I have a list of 15 words that my students have to master by the end of the trimester. I am supposed to go over each word at least 40 times, so I need some creative ideas! They are mostly literary terms like "allegory" and literary periods like "Romanticism." It is an 11th grade English class. Thanks!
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I like active activities with vocabulary words to keep things from getting too boring. Here are a few examples of what I'm talking about:
A mill drill--put each word on a separate slip of paper and do the same with the definitions. Hand out one paper to a student and then have them mill around until the person with a word matches him or herself up with the person with the correct definition.
A race--Write an essay that uses all 15 words. Make sure that the essay is long enough that you don't have a word per sentence. Then put each word on a post-it note on the board. On a separate board, write out the definitiions.
Put the students in two lines facing the board with the post-it-noted vocabulary words and read the story/essay you've written that includes these words. As the students hear one of the vocabulary words read, the first person in each line can then run to the board and snatch off the post-it with the word written on it. Then, they have to match it up with the correct definition. If they don't match the word with the correct definition, then the other team gets the point.
Then there's the students' favorite bribery activity: Stand in front of the class with a bag of bite-size candy bars and say each word. The first student to stand up and give the correct definition gets one tossed to him or her
I play a game called Slap-it with my students for terms or vocabulary. I write the vocab. words on a board (any board will work--Smart Board, white board, etc.). I hand two students flyswatters, and they stand close to the board. I give a definition or a sentence with a blank in it, or a group of synonyms or antonyms, and the first student to slap the right word with his flyswatter (clean flyswatter!) wins points for his team. My 11th and 12th graders love this (especially the boys) because they get to get out of their seats and because they get to hit the board.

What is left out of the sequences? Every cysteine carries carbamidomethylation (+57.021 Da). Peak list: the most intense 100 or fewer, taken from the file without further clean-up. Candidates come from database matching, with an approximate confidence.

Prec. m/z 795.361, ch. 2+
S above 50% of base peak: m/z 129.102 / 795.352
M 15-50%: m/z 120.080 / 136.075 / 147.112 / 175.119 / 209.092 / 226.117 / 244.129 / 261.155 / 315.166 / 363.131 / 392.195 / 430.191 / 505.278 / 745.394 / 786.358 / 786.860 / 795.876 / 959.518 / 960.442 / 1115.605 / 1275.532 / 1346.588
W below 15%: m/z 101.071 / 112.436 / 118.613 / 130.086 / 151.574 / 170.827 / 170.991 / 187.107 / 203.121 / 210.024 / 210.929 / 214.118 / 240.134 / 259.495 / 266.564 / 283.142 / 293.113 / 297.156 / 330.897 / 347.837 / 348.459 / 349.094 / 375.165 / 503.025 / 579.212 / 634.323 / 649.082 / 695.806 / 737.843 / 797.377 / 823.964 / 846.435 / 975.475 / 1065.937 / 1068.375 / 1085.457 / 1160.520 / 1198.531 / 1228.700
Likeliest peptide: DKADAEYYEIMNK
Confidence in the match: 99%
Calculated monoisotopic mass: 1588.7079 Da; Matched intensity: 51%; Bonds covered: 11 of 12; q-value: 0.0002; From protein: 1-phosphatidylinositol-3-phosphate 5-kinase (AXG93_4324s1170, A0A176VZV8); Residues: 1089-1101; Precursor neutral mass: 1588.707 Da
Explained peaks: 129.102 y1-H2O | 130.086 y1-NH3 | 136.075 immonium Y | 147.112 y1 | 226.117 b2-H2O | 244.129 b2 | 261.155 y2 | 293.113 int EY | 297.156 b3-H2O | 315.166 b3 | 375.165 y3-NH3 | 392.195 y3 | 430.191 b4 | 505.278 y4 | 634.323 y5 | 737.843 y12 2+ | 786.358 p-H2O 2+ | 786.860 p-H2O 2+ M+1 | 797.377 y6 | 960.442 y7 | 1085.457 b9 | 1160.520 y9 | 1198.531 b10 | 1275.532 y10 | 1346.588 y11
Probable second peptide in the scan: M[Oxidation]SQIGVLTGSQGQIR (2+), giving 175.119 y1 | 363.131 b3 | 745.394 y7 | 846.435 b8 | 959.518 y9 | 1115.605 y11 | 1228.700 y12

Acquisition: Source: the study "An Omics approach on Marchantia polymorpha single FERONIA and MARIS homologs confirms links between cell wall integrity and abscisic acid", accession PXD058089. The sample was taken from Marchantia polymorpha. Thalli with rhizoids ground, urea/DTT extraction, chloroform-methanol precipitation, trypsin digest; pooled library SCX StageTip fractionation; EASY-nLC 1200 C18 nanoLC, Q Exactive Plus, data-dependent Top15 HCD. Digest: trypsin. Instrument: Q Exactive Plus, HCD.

I also use "sentence wars" with my students where one side of the classroom divides the words among themselves as does the other side, and then I give them a certain amount of time for each student to come up with a creative sentence for his or her word. After the prep time is up, the two students with the same word read their sentences, and then I award points to the team with the best sentence. They love this, and it encourages them to use literary allusions or to change the part of the speech of the word to show that they really know how to use it.
Try Bingo, matching games, crosswords, a spelling bee type setting where they all stand and you give them a word (they spell it and then define it or give an example) or give them the definition and they give the word and spell it (if they miss any part, they sit down)--winner gets extra credit or a little something.
Wow--lots of great ideas already! I have noticed that the candy always works :) We did the flyswatter game last year and the students loved it. I am definitely going to try these ideas this year. I especially like the sentence wars. Thanks!
It's always fun and effective when the students become actively involved with the vocabulary. I like to make my students play pictionary with the vocab - either on the board as a whole class, or with smaller groups; this is a great way to mentally connect an image to the word. I also ask my students to "act out" the vocabulary - for example, I once had a male student "act out" the word "metamorphosis" by attempting to brush his hair, failing, hiding behind my desk for a quick moment, and popping up with a Marilyn Monroe wig. It's a lot of fun, and kids will remember and make these connections. And finally, we play the tips & tricks game, where we use parts of the word or it's sound to make connections to other things, for example - Umbrage - sound connected to "umbrella", but also add the factor of "age."
I sewed my own pocketed Jeopardy "board" from cloth and can use it for all kinds of things. (I called myself Alexis Trebek, of course!) Simply put whatever you want on 3X5 note cards (my pockets are designed for the cards to be placed vertically, rather than horizontally), group them by subjects, and tier them for difficulty. You can use simple definitions, of course, or you can give/ask for examples. Have fun!
The Jeopardy board idea does work well! It can be drawn on a board, too, by imitating the columns and points as they are on the TV show. Using a student as the scorekeeper, the teacher can read the questions from cards.
There is a website that for a low cost will construct word searches and crossword puzzles, etc. for you with the words you want to use. (See edhelper.com)
Another way to tackle the vocabulary game/study issue is to offer your students the opportunity to earn extra credit by creating games for their classmates (along with answer keys, of course). I have had students volunteer to create Jeopardy boards, crosswords, word searches, fill-in-the-blank exercises, etc.
Having students create the activities is a great way for the creators to access prior knowledge and reteach themselves. It saves you time, and it provides a wealth of new teaching materials for you.
I like the ideas of involving the students in creating games. We all know that we learn what we teach, I think anytime we can find a way to involve the students in teaching each other it is a bonus.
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